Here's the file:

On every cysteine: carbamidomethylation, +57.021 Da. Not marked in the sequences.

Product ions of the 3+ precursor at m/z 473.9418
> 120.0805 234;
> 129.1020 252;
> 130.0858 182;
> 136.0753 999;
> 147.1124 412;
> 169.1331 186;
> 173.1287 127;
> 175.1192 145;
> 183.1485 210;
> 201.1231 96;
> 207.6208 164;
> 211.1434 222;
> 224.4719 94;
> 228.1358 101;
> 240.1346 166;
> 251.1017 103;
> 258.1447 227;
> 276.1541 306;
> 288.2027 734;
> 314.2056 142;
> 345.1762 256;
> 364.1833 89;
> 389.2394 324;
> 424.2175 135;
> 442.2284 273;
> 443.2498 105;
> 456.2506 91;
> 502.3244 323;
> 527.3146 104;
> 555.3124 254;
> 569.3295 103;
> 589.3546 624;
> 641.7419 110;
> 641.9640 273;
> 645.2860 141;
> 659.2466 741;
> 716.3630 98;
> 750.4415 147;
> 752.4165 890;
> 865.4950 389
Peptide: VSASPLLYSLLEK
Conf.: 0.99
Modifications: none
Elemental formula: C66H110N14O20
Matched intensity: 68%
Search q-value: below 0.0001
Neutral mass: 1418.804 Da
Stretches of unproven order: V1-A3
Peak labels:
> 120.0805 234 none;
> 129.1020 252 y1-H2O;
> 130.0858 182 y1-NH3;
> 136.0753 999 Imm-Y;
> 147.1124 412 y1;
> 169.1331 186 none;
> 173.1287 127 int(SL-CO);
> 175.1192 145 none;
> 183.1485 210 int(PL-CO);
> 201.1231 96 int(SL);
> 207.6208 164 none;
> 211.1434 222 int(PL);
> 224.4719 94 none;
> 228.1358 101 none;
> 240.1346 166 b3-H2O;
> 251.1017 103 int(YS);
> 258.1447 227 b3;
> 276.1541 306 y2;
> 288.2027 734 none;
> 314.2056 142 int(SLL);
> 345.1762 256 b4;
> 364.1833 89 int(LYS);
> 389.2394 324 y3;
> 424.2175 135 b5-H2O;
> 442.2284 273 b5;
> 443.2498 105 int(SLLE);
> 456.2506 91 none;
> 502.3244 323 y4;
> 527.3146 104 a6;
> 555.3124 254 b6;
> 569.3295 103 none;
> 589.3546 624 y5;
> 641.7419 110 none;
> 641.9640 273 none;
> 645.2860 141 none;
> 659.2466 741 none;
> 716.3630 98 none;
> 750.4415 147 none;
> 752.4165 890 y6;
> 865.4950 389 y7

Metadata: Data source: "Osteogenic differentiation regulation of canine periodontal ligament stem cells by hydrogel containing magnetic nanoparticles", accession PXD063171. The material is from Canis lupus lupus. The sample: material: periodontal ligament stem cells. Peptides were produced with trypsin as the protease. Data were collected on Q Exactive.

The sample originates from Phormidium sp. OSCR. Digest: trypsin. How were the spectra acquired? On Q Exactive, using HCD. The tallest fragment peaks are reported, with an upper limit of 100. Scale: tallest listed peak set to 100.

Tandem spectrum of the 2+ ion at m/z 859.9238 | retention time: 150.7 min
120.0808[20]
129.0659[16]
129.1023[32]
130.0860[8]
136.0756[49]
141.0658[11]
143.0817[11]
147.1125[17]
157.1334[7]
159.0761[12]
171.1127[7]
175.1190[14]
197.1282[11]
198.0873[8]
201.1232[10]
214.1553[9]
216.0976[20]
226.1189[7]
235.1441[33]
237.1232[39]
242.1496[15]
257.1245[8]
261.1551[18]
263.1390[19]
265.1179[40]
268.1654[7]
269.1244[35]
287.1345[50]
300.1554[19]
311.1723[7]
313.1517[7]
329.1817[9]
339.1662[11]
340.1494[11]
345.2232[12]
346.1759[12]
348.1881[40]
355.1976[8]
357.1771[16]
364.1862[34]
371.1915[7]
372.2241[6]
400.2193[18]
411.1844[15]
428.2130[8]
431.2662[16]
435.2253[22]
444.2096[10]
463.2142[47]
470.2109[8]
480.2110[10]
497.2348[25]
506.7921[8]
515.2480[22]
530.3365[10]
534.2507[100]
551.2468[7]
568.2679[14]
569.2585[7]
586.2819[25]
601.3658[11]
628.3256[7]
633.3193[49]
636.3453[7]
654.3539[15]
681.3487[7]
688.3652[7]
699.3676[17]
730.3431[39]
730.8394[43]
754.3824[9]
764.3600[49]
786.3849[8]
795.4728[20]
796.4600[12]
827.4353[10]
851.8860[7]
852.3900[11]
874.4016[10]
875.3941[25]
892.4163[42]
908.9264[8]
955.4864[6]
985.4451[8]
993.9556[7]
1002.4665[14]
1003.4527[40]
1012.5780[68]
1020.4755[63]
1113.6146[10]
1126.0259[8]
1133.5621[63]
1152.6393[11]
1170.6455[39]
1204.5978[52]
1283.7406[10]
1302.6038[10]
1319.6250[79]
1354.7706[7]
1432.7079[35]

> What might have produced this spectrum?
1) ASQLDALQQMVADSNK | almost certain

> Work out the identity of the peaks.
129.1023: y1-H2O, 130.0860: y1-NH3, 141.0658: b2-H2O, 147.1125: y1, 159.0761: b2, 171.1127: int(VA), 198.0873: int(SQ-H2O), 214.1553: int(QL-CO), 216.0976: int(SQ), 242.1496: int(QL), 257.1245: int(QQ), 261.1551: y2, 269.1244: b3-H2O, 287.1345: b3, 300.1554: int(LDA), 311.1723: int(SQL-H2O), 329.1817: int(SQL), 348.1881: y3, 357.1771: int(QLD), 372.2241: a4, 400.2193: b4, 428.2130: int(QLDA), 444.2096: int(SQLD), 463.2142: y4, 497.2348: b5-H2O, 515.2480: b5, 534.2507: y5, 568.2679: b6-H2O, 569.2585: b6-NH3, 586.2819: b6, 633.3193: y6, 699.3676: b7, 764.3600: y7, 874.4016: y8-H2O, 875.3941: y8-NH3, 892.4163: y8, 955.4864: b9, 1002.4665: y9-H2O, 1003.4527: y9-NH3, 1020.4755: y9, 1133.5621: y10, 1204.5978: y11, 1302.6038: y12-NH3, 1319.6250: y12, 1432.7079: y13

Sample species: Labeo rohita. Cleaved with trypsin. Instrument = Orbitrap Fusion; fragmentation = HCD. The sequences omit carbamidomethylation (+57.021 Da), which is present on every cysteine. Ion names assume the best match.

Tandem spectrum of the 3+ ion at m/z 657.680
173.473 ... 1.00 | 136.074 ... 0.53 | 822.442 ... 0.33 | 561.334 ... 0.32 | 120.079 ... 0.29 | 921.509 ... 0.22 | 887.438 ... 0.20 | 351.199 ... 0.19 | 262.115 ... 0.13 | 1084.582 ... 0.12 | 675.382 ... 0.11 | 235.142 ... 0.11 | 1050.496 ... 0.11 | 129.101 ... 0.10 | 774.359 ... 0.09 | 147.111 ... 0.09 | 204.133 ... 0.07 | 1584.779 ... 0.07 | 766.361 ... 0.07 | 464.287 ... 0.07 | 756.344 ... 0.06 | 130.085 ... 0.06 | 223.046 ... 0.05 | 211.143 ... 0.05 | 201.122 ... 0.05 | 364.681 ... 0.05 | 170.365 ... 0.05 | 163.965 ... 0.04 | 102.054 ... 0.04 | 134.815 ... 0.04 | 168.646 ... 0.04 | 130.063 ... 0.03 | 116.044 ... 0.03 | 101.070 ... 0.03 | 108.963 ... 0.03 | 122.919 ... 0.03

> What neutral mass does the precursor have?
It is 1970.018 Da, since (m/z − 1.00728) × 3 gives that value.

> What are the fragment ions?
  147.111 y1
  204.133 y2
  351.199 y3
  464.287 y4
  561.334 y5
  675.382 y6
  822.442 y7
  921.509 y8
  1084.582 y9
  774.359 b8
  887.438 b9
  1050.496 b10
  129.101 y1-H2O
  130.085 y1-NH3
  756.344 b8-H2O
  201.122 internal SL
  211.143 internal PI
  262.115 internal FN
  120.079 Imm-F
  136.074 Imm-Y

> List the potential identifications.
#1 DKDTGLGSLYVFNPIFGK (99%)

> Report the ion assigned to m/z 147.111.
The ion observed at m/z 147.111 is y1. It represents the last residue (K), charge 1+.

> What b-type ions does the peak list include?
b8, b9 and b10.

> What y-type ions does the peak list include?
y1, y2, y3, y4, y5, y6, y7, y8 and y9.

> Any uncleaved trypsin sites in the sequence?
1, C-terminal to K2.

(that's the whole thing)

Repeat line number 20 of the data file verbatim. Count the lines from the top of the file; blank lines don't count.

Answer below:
> 276.1541 306;